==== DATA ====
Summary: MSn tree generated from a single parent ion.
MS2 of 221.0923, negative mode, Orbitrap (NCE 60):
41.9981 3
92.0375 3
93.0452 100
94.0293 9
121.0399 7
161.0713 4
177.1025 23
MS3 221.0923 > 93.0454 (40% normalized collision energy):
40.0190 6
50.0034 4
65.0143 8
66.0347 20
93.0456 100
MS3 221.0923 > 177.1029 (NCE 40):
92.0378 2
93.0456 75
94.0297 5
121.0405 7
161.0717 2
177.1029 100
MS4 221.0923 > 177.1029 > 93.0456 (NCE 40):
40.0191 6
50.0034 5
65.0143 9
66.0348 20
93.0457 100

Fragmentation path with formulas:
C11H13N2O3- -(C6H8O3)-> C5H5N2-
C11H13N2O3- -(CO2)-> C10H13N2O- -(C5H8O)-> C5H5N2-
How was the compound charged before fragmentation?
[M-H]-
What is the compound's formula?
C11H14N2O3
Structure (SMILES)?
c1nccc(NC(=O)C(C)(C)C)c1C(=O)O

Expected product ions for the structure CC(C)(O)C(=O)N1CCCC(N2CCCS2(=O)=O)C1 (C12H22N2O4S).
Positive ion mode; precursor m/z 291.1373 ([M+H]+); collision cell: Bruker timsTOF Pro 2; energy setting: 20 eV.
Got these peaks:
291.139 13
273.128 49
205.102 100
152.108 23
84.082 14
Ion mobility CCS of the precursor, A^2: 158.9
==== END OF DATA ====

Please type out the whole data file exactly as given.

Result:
Summary: MSn tree generated from a single parent ion.
MS2 of 221.0923, negative mode, Orbitrap (NCE 60):
41.9981 3
92.0375 3
93.0452 100
94.0293 9
121.0399 7
161.0713 4
177.1025 23
MS3 221.0923 > 93.0454 (40% normalized collision energy):
40.0190 6
50.0034 4
65.0143 8
66.0347 20
93.0456 100
MS3 221.0923 > 177.1029 (NCE 40):
92.0378 2
93.0456 75
94.0297 5
121.0405 7
161.0717 2
177.1029 100
MS4 221.0923 > 177.1029 > 93.0456 (NCE 40):
40.0191 6
50.0034 5
65.0143 9
66.0348 20
93.0457 100

Fragmentation path with formulas:
C11H13N2O3- -(C6H8O3)-> C5H5N2-
C11H13N2O3- -(CO2)-> C10H13N2O- -(C5H8O)-> C5H5N2-
How was the compound charged before fragmentation?
[M-H]-
What is the compound's formula?
C11H14N2O3
Structure (SMILES)?
c1nccc(NC(=O)C(C)(C)C)c1C(=O)O

Expected product ions for the structure CC(C)(O)C(=O)N1CCCC(N2CCCS2(=O)=O)C1 (C12H22N2O4S).
Positive ion mode; precursor m/z 291.1373 ([M+H]+); collision cell: Bruker timsTOF Pro 2; energy setting: 20 eV.
Got these peaks:
291.139 13
273.128 49
205.102 100
152.108 23
84.082 14
Ion mobility CCS of the precursor, A^2: 158.9